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Militarization in Latin America is usually linked to the provision of guarantees for the entrance of corporate actors into the region and has implied processes of community displacements against their ways of living and livelihoods. This phenomenon was analyzed by Nieves Capote, member of Otros Mundos Chiapas – Friends of the Earth Mexico, in an interview with Real World Radio.
The interview was held at the end of the meeting organized by Friends of the Earth in Paris, France, from May 26 to 28 to analyze the process of financialization of nature and the conflicts that emerged as a consequence of this new capital accumulation strategy.
Capote considers that “financialization cannot be separated from the entire capitalist system and its ways of domination. We understand the capitalist system as a system of domination that includes social, political, legal, cultural and ideological aspects, but also military aspects (…) in the case of financialization it is impossible to think this is done in a different way, where there are territories, populations or people who think differently or who oppose this type of financialization projects, the imposition is done through the military”.
In the case of Mexico, and as explained by Capote in case of the Meso American context, local armies and the police are trained to increase their influence over the territories, and the budgets for these institutions are increased, while the budgets allocated to education, health, etc, are reduced.
As a concrete example of militarization and financialization of nature, the Mexican activist made reference to the tri-national REDD project (Reducing Emissions from Deforestation and Degradation) under development in the Lancandona Forest, Montes Azules Reserve, with the participation of the US, Mexico and Brazil,. “This is a project granted to a minority group with a displacement policy against other groups that are on the territory (…), said Capote.
Directly linked to territorial militarization, the criminalization of nature defenders and those who oppose megaprojects is being promoted with different processes, said Capote: “There is a part of the criminalization that is related to things that don´t seem criminalization. For instance the reforms in Mexico, especially the energy reform that establishes that the projects deemed of interest for the country have more value than the presence in the territory of populations and their rights over their territories. This favors criminalization because it implies displacement processes and more often than not these are carried out with extreme violence”, said Nieves. “A week ago, the government of Chiapas State passed a law that criminalizes protests and authorizes the police to shot anyone who alters the public order”, said Nieves.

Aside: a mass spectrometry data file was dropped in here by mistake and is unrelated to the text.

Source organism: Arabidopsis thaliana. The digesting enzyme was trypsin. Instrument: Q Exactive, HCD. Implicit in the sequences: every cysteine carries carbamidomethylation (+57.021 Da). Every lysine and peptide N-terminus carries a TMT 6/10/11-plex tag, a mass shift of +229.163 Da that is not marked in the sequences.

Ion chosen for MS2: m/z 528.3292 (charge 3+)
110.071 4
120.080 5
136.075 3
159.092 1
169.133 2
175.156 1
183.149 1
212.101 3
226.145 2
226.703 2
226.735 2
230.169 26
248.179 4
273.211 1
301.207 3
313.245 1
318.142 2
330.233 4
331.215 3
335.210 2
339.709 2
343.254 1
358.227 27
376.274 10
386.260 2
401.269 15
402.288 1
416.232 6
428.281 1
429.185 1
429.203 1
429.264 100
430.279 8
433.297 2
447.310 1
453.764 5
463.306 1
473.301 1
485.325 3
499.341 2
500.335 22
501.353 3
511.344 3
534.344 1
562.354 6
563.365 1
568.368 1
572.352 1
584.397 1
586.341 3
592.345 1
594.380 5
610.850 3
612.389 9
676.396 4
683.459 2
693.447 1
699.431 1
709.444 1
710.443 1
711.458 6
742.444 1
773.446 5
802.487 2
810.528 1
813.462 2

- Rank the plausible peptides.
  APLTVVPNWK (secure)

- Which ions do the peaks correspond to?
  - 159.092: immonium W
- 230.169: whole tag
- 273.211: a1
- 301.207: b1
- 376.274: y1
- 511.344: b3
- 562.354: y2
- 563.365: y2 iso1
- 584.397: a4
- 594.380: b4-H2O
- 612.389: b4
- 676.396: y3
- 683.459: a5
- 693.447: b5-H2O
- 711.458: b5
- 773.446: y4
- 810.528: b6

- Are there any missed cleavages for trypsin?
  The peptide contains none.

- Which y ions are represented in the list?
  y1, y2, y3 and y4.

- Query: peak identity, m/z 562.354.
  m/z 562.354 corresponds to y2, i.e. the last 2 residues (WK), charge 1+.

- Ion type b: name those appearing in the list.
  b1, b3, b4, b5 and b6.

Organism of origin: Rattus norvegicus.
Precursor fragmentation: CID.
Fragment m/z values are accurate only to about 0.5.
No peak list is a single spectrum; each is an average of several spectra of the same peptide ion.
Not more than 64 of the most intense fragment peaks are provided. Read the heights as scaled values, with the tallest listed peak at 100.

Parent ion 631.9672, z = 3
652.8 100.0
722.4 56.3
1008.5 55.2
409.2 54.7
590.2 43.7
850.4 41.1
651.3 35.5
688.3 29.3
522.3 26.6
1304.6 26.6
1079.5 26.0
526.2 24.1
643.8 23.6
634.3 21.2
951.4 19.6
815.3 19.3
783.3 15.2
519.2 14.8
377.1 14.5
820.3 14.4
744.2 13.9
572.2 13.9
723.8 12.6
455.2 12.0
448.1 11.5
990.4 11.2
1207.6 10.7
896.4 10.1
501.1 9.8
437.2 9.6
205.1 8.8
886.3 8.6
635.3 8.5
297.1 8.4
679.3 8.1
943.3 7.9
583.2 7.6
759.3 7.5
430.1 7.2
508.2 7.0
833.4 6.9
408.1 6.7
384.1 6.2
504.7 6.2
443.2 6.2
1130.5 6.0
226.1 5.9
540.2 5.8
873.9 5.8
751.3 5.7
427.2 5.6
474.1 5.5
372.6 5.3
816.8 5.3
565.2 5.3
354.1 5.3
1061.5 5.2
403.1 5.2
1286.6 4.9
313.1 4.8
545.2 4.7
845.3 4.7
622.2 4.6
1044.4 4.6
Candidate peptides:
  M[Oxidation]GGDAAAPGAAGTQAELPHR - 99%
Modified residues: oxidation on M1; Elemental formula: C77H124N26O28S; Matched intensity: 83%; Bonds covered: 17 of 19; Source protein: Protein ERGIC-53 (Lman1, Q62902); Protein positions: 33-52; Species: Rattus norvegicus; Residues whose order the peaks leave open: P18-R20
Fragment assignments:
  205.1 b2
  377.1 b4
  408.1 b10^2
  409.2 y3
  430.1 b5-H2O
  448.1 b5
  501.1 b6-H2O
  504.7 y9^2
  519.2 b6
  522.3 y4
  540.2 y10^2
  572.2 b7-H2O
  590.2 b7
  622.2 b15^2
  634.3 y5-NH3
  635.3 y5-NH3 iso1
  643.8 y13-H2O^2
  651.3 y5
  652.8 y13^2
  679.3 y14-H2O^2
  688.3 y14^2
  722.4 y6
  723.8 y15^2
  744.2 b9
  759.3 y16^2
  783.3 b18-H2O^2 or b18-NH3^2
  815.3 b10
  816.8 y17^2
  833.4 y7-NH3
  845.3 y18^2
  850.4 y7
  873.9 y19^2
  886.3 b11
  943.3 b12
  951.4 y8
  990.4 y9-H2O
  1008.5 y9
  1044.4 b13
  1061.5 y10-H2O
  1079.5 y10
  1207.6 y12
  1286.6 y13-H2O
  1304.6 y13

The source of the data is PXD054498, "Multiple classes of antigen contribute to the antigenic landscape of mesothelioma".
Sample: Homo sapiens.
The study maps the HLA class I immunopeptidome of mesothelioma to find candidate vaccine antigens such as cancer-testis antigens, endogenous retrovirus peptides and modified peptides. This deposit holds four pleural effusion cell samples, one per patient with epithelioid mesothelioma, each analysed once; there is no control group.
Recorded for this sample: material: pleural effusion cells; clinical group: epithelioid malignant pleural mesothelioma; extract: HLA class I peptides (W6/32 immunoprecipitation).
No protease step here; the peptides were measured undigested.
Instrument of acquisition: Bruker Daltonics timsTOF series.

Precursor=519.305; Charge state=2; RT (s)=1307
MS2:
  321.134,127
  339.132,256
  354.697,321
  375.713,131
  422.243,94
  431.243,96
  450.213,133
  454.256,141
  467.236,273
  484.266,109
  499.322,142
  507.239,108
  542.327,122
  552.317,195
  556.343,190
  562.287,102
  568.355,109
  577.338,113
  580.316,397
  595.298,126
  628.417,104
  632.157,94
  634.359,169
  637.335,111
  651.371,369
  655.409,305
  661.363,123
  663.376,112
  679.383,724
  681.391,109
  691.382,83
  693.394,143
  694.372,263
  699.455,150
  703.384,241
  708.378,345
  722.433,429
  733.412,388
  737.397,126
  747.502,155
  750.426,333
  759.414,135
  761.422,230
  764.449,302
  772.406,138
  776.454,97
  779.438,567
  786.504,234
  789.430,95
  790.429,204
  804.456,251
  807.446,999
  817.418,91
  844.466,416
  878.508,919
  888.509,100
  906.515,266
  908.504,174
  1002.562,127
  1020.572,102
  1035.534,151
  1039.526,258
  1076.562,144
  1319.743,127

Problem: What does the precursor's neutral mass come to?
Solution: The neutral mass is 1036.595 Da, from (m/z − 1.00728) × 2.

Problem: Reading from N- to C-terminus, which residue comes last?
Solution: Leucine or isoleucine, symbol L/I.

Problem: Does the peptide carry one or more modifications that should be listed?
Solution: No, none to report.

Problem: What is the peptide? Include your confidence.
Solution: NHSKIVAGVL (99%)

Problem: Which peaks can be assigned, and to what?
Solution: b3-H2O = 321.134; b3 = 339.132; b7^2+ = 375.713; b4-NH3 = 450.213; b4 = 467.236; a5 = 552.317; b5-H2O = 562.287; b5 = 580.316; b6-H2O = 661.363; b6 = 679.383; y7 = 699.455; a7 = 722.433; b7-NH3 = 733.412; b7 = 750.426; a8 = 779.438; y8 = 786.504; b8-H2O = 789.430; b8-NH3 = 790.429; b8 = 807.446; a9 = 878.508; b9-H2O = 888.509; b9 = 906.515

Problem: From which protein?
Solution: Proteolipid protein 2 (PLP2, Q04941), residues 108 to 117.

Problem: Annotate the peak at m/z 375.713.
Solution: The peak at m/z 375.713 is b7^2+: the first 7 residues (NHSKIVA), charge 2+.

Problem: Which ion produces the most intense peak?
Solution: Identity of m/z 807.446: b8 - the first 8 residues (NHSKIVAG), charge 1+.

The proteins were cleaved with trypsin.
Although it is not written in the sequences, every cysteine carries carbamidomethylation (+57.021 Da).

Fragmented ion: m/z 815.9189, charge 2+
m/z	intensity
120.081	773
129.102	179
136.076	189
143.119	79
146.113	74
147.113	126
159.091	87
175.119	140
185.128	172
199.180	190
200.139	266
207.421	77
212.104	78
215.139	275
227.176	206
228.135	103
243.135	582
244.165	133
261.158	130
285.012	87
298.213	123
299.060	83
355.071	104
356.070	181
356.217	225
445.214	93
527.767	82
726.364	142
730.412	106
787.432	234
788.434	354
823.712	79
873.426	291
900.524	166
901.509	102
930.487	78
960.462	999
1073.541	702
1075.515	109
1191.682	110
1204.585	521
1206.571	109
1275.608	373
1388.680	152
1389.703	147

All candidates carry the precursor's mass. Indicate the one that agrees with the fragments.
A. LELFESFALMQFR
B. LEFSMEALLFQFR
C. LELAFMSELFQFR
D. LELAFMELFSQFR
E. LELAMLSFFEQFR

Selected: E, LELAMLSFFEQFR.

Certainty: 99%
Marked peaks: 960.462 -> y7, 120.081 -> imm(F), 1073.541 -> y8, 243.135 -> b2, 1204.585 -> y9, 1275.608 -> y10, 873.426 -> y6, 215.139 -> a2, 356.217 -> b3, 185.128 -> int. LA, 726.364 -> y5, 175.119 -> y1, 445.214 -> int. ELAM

Finally, on the meeting by Friends of the Earth International to analyze the financialization of nature, Nieves concluded that “when there is a federation-level meeting where different countries participate, we face the issue of the different realities that come together with different views. These three days have implied an effort to understand these differences and identify our aspects in common. The crisis in Europe gives us the opportunity to find points in common, agreements and shared struggles”.
La Asociación Nacional de Mujeres Rurales e Indígenas de Chile, ANAMURI, se encuentra en pleno desarrollo de su III Seminario Internacional en momentos en que una de sus referentes internacionales, Francisca Pancha Rodríguez, señala que el movimiento campesino global recorre un camino “desde lo simple a lo complejo”: partir de reivindicar lo que nos da vida, la tierra, el agua, las semillas, para trazar alianzas y construir nuestro proyecto político popular”.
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